Today marks the halfway point in my ten-month OpenNews fellowship with the BBC Visual Journalism team in London. With five months behind me and five more to go, it’s a good time to take stock. What have I done? What have been the highlights and surprises?
A great community
The first half has been an incredible experience. I’ve worked on dozens of exciting projects, attended great events all over the US and Europe, and learned enough to fill volumes. BBC Broadcasting House is a pretty special place to come to work in the morning. But the biggest highlight, by far, has been the people.
Besides my great colleagues at the BBC, I’ve met so many incredible people at events like NICAR, the Mozilla Festival, and this week’s MIT-Knight Civic Media Conference. I always leave these events with my head spinning from so many fascinating conversations, and in between the in-person meetings, the conversation keeps going at the online water cooler. Not only is this little universe full of scary smart people doing interesting work, but they’re all incredibly generous with their time and expertise, answering questions, offering feedback, sharing hard-won wisdom. The community really is everything.
The most pleasant surprise of all has been my seven fellow fellows. When I went through the application process, I didn’t give any thought to what other people might be chosen, or what sort of relationship I’d have with them. Getting the chance to meet, learn from, and work with this amazingly talented crew has been such a treat. The same goes for the 2012 fellows and our fearless leaders, Dan Sinker and Erika Owens.
Bridging the divide
So far we’ve covered things like making maps for the web, scraping, how a web server works, performance issues, and Excel vs. databases. Every week ends up being a great, wide-ranging discussion about how different roles think about these things, conflicting priorities, and blind spots. The dirty secret? I learn way more than I teach. Leading these talks has given me all kinds of insight into how editorial and design roles tend to think about certain problems, and where the opportunities for smarter tools and processes really lie. I’m looking forward to continuing these for the rest of the year, and hoping I can even convince some designers and reporters to take the reins and lead some lunches of their own.
Some other things I’ve done so far
- While I waited for my UK visa to come through, I did an analysis of the New York Times crossword puzzle. I also wrote about it for the Guardian Datablog.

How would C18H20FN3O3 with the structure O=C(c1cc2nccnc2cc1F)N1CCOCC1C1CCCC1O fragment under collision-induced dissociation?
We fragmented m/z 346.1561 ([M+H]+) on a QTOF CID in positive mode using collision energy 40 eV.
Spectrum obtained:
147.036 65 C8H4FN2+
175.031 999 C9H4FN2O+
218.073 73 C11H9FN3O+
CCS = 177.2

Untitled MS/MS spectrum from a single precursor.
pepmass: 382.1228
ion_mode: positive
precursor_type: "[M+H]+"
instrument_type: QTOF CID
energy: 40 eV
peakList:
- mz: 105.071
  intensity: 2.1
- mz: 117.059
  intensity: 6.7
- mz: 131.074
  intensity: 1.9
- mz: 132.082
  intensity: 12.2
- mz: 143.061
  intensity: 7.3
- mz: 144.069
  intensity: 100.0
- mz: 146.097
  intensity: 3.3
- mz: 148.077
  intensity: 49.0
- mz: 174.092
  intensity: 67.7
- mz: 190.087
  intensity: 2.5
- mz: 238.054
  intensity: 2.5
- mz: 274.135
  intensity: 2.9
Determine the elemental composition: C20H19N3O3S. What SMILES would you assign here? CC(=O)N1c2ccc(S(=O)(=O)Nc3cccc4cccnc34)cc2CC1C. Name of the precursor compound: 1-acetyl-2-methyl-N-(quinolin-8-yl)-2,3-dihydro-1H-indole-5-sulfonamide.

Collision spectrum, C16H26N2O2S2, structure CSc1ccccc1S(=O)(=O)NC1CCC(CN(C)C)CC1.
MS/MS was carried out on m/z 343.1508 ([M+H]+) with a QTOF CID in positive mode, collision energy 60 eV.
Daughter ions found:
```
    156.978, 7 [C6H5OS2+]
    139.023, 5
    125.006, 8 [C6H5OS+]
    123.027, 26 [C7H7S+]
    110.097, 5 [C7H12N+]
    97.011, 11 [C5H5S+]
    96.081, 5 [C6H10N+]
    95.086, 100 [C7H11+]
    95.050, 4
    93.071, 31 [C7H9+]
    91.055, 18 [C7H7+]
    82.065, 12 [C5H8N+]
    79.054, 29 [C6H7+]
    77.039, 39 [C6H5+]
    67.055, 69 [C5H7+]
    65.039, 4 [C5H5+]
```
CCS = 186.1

- On my first night in London, I was goofing around in my hotel room and ended up with Infinite Street View.
- I worked on the BBC’s coverage of Margaret Thatcher’s funeral.
- I found religion listening to Ben Welsh’s lightning talk at NICAR.
- I worked on Pakistan election coverage for the BBC World Service. (I don’t speak Urdu, but I’m told I made an election map)
- I wrestled with D3 and clipping Voronoi paths to create a map of sports team territories and a related visualization of NFL fandom.
- I mapped the secret lives of cats. #futureofjournalism
- I learned D3, Leaflet.js, Python, a bit of Java, a dash of Node.js, and lots of other new tricks.
- I spoke to Hacks/Hackers London about my fellowship experience, and about teaching yourself to code.
- I discovered that the BBC has a lift [sic] that stops at half-floors.
- I dusted off my very broken Spanish for Malofiej 21 in Pamplona.
- I finished a pet project, an interactive map of the history of San Francisco street names.
Midterm report card
Back in January, I set out some of my goals for the year. For those keeping score at home, my grades look something like this:
Write something. C-
I’ve posted a few things on this blog and elsewhere, so I haven’t been a total deadbeat. But there are lots of other topics I’ve meant to write about, and projects I’ve meant to document. I hope to be better about this in the second half.
Teach Something. B+
Between blog posts, speaking engagements, and the Learning Lunches, I’ve done all right in this department.
Understand the dynamics of a large news organization. C
I have to grade myself on a curve here. I could work at the BBC for 30 years and still only understand a tiny fraction of its institutional logic, but considering that I had absolutely no concept of how a major newsroom worked when I started, I’ve come a long way.
Build something together with the rest of the 2013 fellows. F
Total failure. Fortunately, we’ve talked about this, and plans are in the works to team up in the second half as a news development Megazord and do something awesome.
Learn the state of the art. B
Give in to Twitter. B+
I get it now. Consider me converted.
Figure out how to explain OpenNews to my grandmother. D
I think she understands that it involves news, at least.
I’ve got a long list of project ideas for the second half of the year, and I hope to do a better job of showing my work by writing about it, speaking about it, and putting a lot more code on GitHub. I also want to create something that will outlive me at the BBC, whether that’s a set of tools, a process, or even just a useful idea. At the same time, I’ll be continuing with more Learning Lunches and crisscrossing the globe to attend lots of other great events. The challenge is going to be fitting it all into just five short months.
Coming soon on this blog: what I’ve learned about news development so far, and a deeper dive into lessons from our Learning Lunches.